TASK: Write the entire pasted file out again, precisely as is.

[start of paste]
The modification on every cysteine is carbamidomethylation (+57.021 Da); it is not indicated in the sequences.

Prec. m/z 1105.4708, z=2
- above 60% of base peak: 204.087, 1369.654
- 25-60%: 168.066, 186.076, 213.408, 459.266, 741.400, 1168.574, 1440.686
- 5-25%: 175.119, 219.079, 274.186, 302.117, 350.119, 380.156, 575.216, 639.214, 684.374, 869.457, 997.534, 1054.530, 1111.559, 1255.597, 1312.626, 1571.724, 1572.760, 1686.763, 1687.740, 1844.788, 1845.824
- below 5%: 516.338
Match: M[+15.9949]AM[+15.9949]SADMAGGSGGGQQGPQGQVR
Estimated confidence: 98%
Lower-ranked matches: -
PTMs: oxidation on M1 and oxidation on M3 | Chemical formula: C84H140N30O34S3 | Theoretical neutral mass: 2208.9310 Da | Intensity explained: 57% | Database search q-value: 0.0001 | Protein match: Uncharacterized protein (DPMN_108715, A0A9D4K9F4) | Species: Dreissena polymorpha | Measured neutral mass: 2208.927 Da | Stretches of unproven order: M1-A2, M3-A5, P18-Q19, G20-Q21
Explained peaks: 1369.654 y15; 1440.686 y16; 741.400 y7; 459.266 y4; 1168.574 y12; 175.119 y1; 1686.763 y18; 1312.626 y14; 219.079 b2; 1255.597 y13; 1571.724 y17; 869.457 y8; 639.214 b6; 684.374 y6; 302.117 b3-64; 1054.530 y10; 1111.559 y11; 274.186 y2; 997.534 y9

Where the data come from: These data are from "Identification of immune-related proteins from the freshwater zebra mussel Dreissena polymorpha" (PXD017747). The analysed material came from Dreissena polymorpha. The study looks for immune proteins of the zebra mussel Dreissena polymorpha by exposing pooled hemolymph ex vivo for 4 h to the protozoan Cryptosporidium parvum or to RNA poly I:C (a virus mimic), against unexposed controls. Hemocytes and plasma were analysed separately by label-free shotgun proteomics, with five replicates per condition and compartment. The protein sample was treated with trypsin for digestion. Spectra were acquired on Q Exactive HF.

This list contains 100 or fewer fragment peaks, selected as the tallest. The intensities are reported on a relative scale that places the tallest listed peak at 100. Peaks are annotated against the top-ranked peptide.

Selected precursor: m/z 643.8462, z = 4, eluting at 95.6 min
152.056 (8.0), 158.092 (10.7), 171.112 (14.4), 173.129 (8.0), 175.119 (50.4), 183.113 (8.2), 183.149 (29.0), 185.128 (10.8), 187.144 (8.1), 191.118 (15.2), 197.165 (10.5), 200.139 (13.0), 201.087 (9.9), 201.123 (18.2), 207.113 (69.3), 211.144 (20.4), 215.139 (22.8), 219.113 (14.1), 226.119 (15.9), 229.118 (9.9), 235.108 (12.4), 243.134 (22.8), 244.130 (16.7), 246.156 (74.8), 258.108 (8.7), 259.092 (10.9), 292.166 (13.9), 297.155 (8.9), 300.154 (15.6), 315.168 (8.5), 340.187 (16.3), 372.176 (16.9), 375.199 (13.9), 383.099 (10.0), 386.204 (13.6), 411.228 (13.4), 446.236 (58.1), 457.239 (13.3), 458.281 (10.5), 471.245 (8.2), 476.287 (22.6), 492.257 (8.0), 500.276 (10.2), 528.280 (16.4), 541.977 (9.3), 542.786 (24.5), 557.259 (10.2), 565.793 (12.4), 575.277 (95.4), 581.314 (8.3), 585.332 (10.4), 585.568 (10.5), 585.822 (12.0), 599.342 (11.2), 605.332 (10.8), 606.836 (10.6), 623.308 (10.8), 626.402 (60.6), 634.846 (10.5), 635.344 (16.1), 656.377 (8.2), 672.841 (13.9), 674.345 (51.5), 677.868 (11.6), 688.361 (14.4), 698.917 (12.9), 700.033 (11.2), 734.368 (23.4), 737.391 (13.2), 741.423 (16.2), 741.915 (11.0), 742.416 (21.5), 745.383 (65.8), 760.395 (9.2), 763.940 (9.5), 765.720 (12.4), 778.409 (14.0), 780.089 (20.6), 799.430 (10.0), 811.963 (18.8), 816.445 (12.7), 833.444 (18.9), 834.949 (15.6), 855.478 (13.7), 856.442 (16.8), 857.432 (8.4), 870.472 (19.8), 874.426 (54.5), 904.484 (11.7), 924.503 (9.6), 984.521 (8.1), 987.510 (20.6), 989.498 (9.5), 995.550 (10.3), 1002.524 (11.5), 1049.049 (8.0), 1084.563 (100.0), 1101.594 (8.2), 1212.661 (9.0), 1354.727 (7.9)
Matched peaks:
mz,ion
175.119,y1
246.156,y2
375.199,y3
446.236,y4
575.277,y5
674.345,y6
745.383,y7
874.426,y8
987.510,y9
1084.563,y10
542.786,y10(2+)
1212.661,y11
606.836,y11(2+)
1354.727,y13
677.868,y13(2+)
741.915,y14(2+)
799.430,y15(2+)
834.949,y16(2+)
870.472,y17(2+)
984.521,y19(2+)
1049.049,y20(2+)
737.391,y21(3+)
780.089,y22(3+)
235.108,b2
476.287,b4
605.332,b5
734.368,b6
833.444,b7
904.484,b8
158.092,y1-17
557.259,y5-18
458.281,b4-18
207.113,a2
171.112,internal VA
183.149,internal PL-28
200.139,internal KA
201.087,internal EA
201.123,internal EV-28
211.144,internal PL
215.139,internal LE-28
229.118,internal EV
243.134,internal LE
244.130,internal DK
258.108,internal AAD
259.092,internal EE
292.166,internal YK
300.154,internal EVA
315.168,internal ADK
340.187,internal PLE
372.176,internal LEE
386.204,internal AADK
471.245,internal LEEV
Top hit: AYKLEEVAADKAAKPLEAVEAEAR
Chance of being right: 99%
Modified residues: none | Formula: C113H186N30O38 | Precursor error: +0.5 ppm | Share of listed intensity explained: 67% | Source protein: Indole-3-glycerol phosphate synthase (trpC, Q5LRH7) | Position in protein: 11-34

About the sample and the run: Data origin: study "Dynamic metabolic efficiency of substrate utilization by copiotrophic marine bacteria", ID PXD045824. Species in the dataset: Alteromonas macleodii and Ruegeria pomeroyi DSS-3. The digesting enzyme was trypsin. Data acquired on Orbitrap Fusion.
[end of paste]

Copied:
The modification on every cysteine is carbamidomethylation (+57.021 Da); it is not indicated in the sequences.

Prec. m/z 1105.4708, z=2
- above 60% of base peak: 204.087, 1369.654
- 25-60%: 168.066, 186.076, 213.408, 459.266, 741.400, 1168.574, 1440.686
- 5-25%: 175.119, 219.079, 274.186, 302.117, 350.119, 380.156, 575.216, 639.214, 684.374, 869.457, 997.534, 1054.530, 1111.559, 1255.597, 1312.626, 1571.724, 1572.760, 1686.763, 1687.740, 1844.788, 1845.824
- below 5%: 516.338
Match: M[+15.9949]AM[+15.9949]SADMAGGSGGGQQGPQGQVR
Estimated confidence: 98%
Lower-ranked matches: -
PTMs: oxidation on M1 and oxidation on M3 | Chemical formula: C84H140N30O34S3 | Theoretical neutral mass: 2208.9310 Da | Intensity explained: 57% | Database search q-value: 0.0001 | Protein match: Uncharacterized protein (DPMN_108715, A0A9D4K9F4) | Species: Dreissena polymorpha | Measured neutral mass: 2208.927 Da | Stretches of unproven order: M1-A2, M3-A5, P18-Q19, G20-Q21
Explained peaks: 1369.654 y15; 1440.686 y16; 741.400 y7; 459.266 y4; 1168.574 y12; 175.119 y1; 1686.763 y18; 1312.626 y14; 219.079 b2; 1255.597 y13; 1571.724 y17; 869.457 y8; 639.214 b6; 684.374 y6; 302.117 b3-64; 1054.530 y10; 1111.559 y11; 274.186 y2; 997.534 y9

Where the data come from: These data are from "Identification of immune-related proteins from the freshwater zebra mussel Dreissena polymorpha" (PXD017747). The analysed material came from Dreissena polymorpha. The study looks for immune proteins of the zebra mussel Dreissena polymorpha by exposing pooled hemolymph ex vivo for 4 h to the protozoan Cryptosporidium parvum or to RNA poly I:C (a virus mimic), against unexposed controls. Hemocytes and plasma were analysed separately by label-free shotgun proteomics, with five replicates per condition and compartment. The protein sample was treated with trypsin for digestion. Spectra were acquired on Q Exactive HF.

This list contains 100 or fewer fragment peaks, selected as the tallest. The intensities are reported on a relative scale that places the tallest listed peak at 100. Peaks are annotated against the top-ranked peptide.

Selected precursor: m/z 643.8462, z = 4, eluting at 95.6 min
152.056 (8.0), 158.092 (10.7), 171.112 (14.4), 173.129 (8.0), 175.119 (50.4), 183.113 (8.2), 183.149 (29.0), 185.128 (10.8), 187.144 (8.1), 191.118 (15.2), 197.165 (10.5), 200.139 (13.0), 201.087 (9.9), 201.123 (18.2), 207.113 (69.3), 211.144 (20.4), 215.139 (22.8), 219.113 (14.1), 226.119 (15.9), 229.118 (9.9), 235.108 (12.4), 243.134 (22.8), 244.130 (16.7), 246.156 (74.8), 258.108 (8.7), 259.092 (10.9), 292.166 (13.9), 297.155 (8.9), 300.154 (15.6), 315.168 (8.5), 340.187 (16.3), 372.176 (16.9), 375.199 (13.9), 383.099 (10.0), 386.204 (13.6), 411.228 (13.4), 446.236 (58.1), 457.239 (13.3), 458.281 (10.5), 471.245 (8.2), 476.287 (22.6), 492.257 (8.0), 500.276 (10.2), 528.280 (16.4), 541.977 (9.3), 542.786 (24.5), 557.259 (10.2), 565.793 (12.4), 575.277 (95.4), 581.314 (8.3), 585.332 (10.4), 585.568 (10.5), 585.822 (12.0), 599.342 (11.2), 605.332 (10.8), 606.836 (10.6), 623.308 (10.8), 626.402 (60.6), 634.846 (10.5), 635.344 (16.1), 656.377 (8.2), 672.841 (13.9), 674.345 (51.5), 677.868 (11.6), 688.361 (14.4), 698.917 (12.9), 700.033 (11.2), 734.368 (23.4), 737.391 (13.2), 741.423 (16.2), 741.915 (11.0), 742.416 (21.5), 745.383 (65.8), 760.395 (9.2), 763.940 (9.5), 765.720 (12.4), 778.409 (14.0), 780.089 (20.6), 799.430 (10.0), 811.963 (18.8), 816.445 (12.7), 833.444 (18.9), 834.949 (15.6), 855.478 (13.7), 856.442 (16.8), 857.432 (8.4), 870.472 (19.8), 874.426 (54.5), 904.484 (11.7), 924.503 (9.6), 984.521 (8.1), 987.510 (20.6), 989.498 (9.5), 995.550 (10.3), 1002.524 (11.5), 1049.049 (8.0), 1084.563 (100.0), 1101.594 (8.2), 1212.661 (9.0), 1354.727 (7.9)
Matched peaks:
mz,ion
175.119,y1
246.156,y2
375.199,y3
446.236,y4
575.277,y5
674.345,y6
745.383,y7
874.426,y8
987.510,y9
1084.563,y10
542.786,y10(2+)
1212.661,y11
606.836,y11(2+)
1354.727,y13
677.868,y13(2+)
741.915,y14(2+)
799.430,y15(2+)
834.949,y16(2+)
870.472,y17(2+)
984.521,y19(2+)
1049.049,y20(2+)
737.391,y21(3+)
780.089,y22(3+)
235.108,b2
476.287,b4
605.332,b5
734.368,b6
833.444,b7
904.484,b8
158.092,y1-17
557.259,y5-18
458.281,b4-18
207.113,a2
171.112,internal VA
183.149,internal PL-28
200.139,internal KA
201.087,internal EA
201.123,internal EV-28
211.144,internal PL
215.139,internal LE-28
229.118,internal EV
243.134,internal LE
244.130,internal DK
258.108,internal AAD
259.092,internal EE
292.166,internal YK
300.154,internal EVA
315.168,internal ADK
340.187,internal PLE
372.176,internal LEE
386.204,internal AADK
471.245,internal LEEV
Top hit: AYKLEEVAADKAAKPLEAVEAEAR
Chance of being right: 99%
Modified residues: none | Formula: C113H186N30O38 | Precursor error: +0.5 ppm | Share of listed intensity explained: 67% | Source protein: Indole-3-glycerol phosphate synthase (trpC, Q5LRH7) | Position in protein: 11-34

About the sample and the run: Data origin: study "Dynamic metabolic efficiency of substrate utilization by copiotrophic marine bacteria", ID PXD045824. Species in the dataset: Alteromonas macleodii and Ruegeria pomeroyi DSS-3. The digesting enzyme was trypsin. Data acquired on Orbitrap Fusion.